eBay revamps site, hires Weird Al Yankovic
Better protection - and daft lyrics to boot
eBay has used its Annual eBay Live! event, the day after its corporate agm, to enthuse its users and outline future plans for the online auction house.
In that wonderfully American way that people get so excited about having met through a financial transaction*, 10,000+ eBay fanatics listened intently in Orlando as CEO Meg Whitman explained what changes/improvements they were going to make to the site.
Top of the list, unsurprisingly, was cutting down on fraud on eBay. A buyer protection programme that sees the $200 insurance currently offered on goods that failed to arrive or were "substantially different" than what was advertised will be increased to $500 among those buyers that have proven trustworthiness. In eBay's case, this is the bulk of the business.
Fraud inside eBay, such as stealing details etc, and spam, will be tackled by releasing only people's IDs. It will also remove the risk of people taking goods and not paying for them by restricting the number of bids that people who have a track record of not paying are allowed to have. This sounds like a pointless idea and eBay clearly recognised that, promising that it is "experimenting" with adding an immediate-payment option done through PayPal (the online payment company eBay bought almost exactly a year ago for $1.5bn).
The problem with this of course is that if instant-payment is there, every seller will use it and the whole ethos of eBay will shrivel up. Presumably this is where the experimenting comes in. It will also introduce an Intel-style advertising rebate for its customers that stick eBay ads on their sites, so giving it a wider audience, respectability and [spit!] brand awareness. Then there was talk of tying PayPal into the site a bit more to give an easier payment system - while skirting around the Amazon one-click buy patent of course.
What is quite impressive though is the stats about what traffic the eBay site deals with. It was up and working 99.9 per cent of the time and over 2002, peak page views were up 84 per cent (is that right? Sounds a touch high).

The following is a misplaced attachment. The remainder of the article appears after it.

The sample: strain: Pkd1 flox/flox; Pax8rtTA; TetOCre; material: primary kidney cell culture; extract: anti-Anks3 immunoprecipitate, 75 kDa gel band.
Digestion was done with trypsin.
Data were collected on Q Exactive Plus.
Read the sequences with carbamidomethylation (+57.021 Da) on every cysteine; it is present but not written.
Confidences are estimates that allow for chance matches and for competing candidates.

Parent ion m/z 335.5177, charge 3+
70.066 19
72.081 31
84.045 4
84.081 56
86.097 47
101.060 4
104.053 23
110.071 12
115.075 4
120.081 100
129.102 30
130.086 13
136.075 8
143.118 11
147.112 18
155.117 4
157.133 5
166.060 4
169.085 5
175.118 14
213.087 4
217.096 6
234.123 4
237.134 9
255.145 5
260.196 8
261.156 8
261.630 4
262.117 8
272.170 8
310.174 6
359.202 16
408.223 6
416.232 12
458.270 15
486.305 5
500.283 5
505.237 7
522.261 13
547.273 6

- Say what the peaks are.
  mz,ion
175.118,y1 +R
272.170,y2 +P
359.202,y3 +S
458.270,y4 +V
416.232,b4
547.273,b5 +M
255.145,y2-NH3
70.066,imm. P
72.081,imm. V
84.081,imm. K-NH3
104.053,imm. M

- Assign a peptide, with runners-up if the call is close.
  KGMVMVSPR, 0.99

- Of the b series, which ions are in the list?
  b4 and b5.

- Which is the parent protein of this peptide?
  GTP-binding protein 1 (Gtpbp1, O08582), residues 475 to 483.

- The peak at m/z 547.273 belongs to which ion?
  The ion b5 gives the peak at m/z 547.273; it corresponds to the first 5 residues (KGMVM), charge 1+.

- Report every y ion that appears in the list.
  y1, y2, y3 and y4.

The biggest day in 2002 saw 626 million page views, 79 million searches, and 7.7 million bids. As Whitman evangelised: "At peak periods, eBay's technology infrastructure handles 4.5 gigabits a second of dynamic, real-time data - the equivalent of transmitting all the information in the Library of Congress every six hours." No matter what way you look at it, that is impressive.
But then she kind of lets herself down by going what Yanks call "cornball". "Every eBay employee gets up in the morning thinking about how to make the site better for you to use. In every decision we make, in just about every part of the company, we try to take into account the impact on you, the user," she told the audience, who presumably don't have a life either.
But then the big extravaganza: out came US celebrity and comedy musician Weird Al Yankovic who performed his eBay song to wild whooping. eBay chose to highlight the lyrics: "Tell me why I need another pet rock, they say they love me on eBay" in its press release.
We'd prefer to go with: "Junk keeps arriving in the mail, From that worldwide garage sale, Dukes Of Hazard ashtray, Hey! A Dukes Of Hazard ashtray, Oh yeah... I bought it on eBay."
Incidentally, at the agm the day before, eBay decided to increase its stock option pool by 56 per cent - against the wishes of a major pension fund investor. You can read into this what you like but if these eBay employees that only think of us find their salary increases come in the form of new stock options, they'd do better to start thinking of themselves.
* - As an example of how this doesn't cross the Atlantic, an email to me today from eBay read: "You didn't think we'd forget, did you? Congratulations! It's now been a year since you first started trading on eBay.co.uk." They'd remembered but I'd forgot - if "forgot" is the right word. Rather than make me love eBay, this makes me want to remove my email details from their system. ®
Sponsored: Today’s most dangerous security threats